There’s nothing wrong with getting a little outside perspective — at least that’s how Biathlon Canada’s national-team head coach Matthias Ahrens and his staff sees it.
Ahrens explained in an email that he’s been trying for years to bring experts from around the world to observe his team and help enhance its athletes’ skiing and/or shooting. He finally pinned down Norwegian shooting coach Joar Himle, and from June 8-14, Himle worked with the Canadians at a shooting camp in Canmore, Alberta.
With experience coaching Olympic gold medalists like Ole Einar Bjørndalen and Halvard Hanevold, Himle was also the Norwegian team’s shooting coach until 2011. He currently works contractually for the national team as well as other athletes, including Germany’s Miriam Gössner.
And while Biathlon Canada works with in-house specialists on a daily basis, including physiologists and physiotherapists, “over the past few seasons we have also brought in more outside expertise for shorter periods of time,” coach Roddy Ward wrote on his blog.
“We have had a ski technique specialist and a functional movement and technique specialist, both from Sweden,” Ward wrote. “Recently, we brought in a shooting specialist from Norway. Each time I have been impressed and satisfied with what our team has got out of this work and I have grown to really appreciate bringing in someone new to work with the team.”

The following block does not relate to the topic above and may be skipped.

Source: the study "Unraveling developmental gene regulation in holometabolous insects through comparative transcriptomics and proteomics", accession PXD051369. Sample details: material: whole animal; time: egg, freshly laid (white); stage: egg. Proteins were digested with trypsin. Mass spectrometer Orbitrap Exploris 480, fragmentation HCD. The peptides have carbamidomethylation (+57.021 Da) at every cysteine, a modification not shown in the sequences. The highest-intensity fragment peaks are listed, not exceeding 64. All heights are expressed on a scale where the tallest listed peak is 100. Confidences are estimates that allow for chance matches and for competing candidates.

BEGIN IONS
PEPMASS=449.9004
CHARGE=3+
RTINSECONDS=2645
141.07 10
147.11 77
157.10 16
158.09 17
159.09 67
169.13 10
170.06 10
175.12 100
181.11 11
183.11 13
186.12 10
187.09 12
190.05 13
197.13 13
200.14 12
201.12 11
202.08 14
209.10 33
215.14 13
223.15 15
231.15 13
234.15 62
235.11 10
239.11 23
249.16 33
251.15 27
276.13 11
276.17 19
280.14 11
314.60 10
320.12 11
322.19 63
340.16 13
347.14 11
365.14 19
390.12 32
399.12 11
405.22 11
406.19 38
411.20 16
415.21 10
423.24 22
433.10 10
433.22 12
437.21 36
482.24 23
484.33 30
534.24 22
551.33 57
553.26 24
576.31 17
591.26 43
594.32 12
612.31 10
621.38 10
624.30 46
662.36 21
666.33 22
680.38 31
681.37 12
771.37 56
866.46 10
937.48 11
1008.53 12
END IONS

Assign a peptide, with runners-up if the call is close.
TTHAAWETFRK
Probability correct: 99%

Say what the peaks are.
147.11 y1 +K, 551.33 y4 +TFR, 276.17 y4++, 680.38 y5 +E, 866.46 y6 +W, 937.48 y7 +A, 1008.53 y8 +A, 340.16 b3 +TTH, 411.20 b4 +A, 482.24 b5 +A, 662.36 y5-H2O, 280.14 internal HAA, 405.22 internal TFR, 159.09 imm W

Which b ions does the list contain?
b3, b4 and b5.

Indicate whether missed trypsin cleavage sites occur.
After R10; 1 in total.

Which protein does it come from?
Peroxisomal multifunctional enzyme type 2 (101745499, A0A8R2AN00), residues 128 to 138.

“It has been very educational and motivational for our athletes but also us coaches,” Ahrens noted. “Sometimes it is even not anything new than what we already are coaching but it might be presented in a different way and therefore clicks with the athlete. But it also gives us some insight how other Nations train and where our strength or shortfalls are.”
“Biathlon Canada has been great that they don’t let their ego get in the way of making us better athletes,” national-team member Rosanna Crawford wrote in an email. “We know that there are other countries who are better and stronger than us and if we can work with them then that will make us stronger and better!”
Crawford explained that the shooting camp with Himle involved mostly one-on-one consultations, along with a couple of group sessions.
“I worked on positional stuff in prone mostly and each athlete had things they wanted to work on,” she wrote. “He was great to work with and you never felt stupid asking him questions about shooting.”
One drill Crawford found “both interesting and frustrating” was a shooting exercise done at the end of a shooting-specific workout. It’s simple enough: shoot ’til you miss.
- Take a box of 50 bullets and try to hit every single shot. “You can start over if you don’t make it past 15 hits, but after that as soon as you miss you’re done,” she wrote. “I really feel like I learned a lot and am exciting to implement theses changes into training!”
- Do 50 shots for prone and then 50 shots for standing.
In all the Canadian team fired about 220 to 240 bullets during that drill and was on the range for about an hour.
“After we were done we had strength that day, so went to the gym to warm up as soon as you finished,” she added.
And while Himle has gone back to Norway, the team can continue to pick up new tips from Swiss biathletes Benjamin Weger, Ivan Joller and Serafin Wiestner — who are training in Canmore for three weeks.
All three men competed at the 2014 Sochi Olympics. Weger, 24, has notched multiple World Cup podiums in his career and made two Olympics and three World Championships. Joller, 30, competed at five World Championships and Wiestner, 23, represented Switzerland at four consecutive Youth/Junior World Championships.
Alex Kochon (email@example.com) is the former managing editor at FasterSkier. She spent seven years with FS from 2011-2018, and has been writing, editing, and skiing ever since. She's making a cameo in 2020.